RF wireless allarm magnetic switch PIC16F84

Posted on Jan 23, 2013

This circuit was formed to create a wireless alarm from a normal magnetic contact. By fixing the magnet to the leaf of a door, or swing of a drawer, it is easy to reveal the opening. To transmit the signal to a control anti-theft we modify the circuit of a remote control to activate it only for as long as necessary . Without the change, leaving the door open for the batteries would run out in a few hours! This transmitter is powered by a battery of 9 volts for a period of one year. You can connect to any kind of contact , including that of infrared sensors (PIR) to create a wireless burglar alarm. Every time one of its three entrances is closed, is a radio code to entremets Nutchip or any other circuit compatible with the encoding MM53200 , UM3750 or UM86409 . This diagram illustrates a remote fixed codes , ready to work immediately without adjustments. Moving a jumper, you can also get codes like.

RF wireless allarm magnetic switch PIC16F84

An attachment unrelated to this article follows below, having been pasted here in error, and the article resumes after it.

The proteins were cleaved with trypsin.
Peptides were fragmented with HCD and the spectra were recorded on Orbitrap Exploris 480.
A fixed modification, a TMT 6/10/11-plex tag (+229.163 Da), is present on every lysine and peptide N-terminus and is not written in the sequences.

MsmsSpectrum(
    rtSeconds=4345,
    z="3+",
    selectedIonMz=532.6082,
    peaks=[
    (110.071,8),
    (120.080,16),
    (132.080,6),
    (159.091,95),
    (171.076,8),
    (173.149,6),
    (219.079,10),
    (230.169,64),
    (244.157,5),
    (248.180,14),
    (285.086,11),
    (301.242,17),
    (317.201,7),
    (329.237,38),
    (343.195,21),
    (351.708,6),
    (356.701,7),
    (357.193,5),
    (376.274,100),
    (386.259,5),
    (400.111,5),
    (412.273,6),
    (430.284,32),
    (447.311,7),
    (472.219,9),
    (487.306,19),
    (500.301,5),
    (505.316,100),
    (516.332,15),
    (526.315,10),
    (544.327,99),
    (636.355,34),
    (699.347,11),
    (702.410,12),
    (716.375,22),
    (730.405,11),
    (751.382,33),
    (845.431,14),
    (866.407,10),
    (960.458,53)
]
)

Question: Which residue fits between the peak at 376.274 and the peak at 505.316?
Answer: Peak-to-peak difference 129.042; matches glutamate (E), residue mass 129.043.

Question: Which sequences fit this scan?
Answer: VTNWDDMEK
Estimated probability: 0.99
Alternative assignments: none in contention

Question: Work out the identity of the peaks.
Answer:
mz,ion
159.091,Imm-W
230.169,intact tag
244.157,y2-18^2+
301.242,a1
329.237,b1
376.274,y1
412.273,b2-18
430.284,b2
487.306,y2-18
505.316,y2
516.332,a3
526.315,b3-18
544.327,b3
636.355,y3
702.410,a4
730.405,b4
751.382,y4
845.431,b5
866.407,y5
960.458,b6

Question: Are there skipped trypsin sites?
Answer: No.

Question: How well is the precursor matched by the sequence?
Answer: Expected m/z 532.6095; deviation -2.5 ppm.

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The circuit is powered by a battery of 9 volts, connected to the terminal ends of the M1. The negative terminal of the battery goes to "mass", while the positive comes in integrating IC2 , which stabilizes the voltage to 5 volts. IC2 78L05 is equivalent to the more common, but has a much lower consumption making it ideal for battery applications. IC1 is the heart of the transmitter, a microcontroller PIC16F84, the legendary American company integrated Microchip , which is programmed with the software "picrmt.bin" . The foot DEFAULT (2) is connected to a jumper (JP1) by linking two three will get the codes pre-programmed into the chip, instead of connecting two three will get the code (to be included with the ' special procedure ). Each of the three inputs (terminals M2, M3 and M4) has an RC network (respectively R3-C5-C6 R4, R5-C7) Interval timer that action. A simple network delay (R1, C1) provides the RESET power. The power to reach 5Volt IC1 through the legs 14 (+5 V) and 5 (ground). The capacitor C2 (weld as close as possible to the pin of IC1) clears any feeding problems. The clock is generated by OSC1, a ceramic resonator 4MHz 3-pin: to use to use a quartz (2 feet), you add two small capacitors as shown in the diagrams of the base Nutchip. The foot RF (3) connected to the positive way in the radio chip. The foot LED (17) driver LD1 is turned on at each transmission. The pulses leaving the pin OUT (18) and go to...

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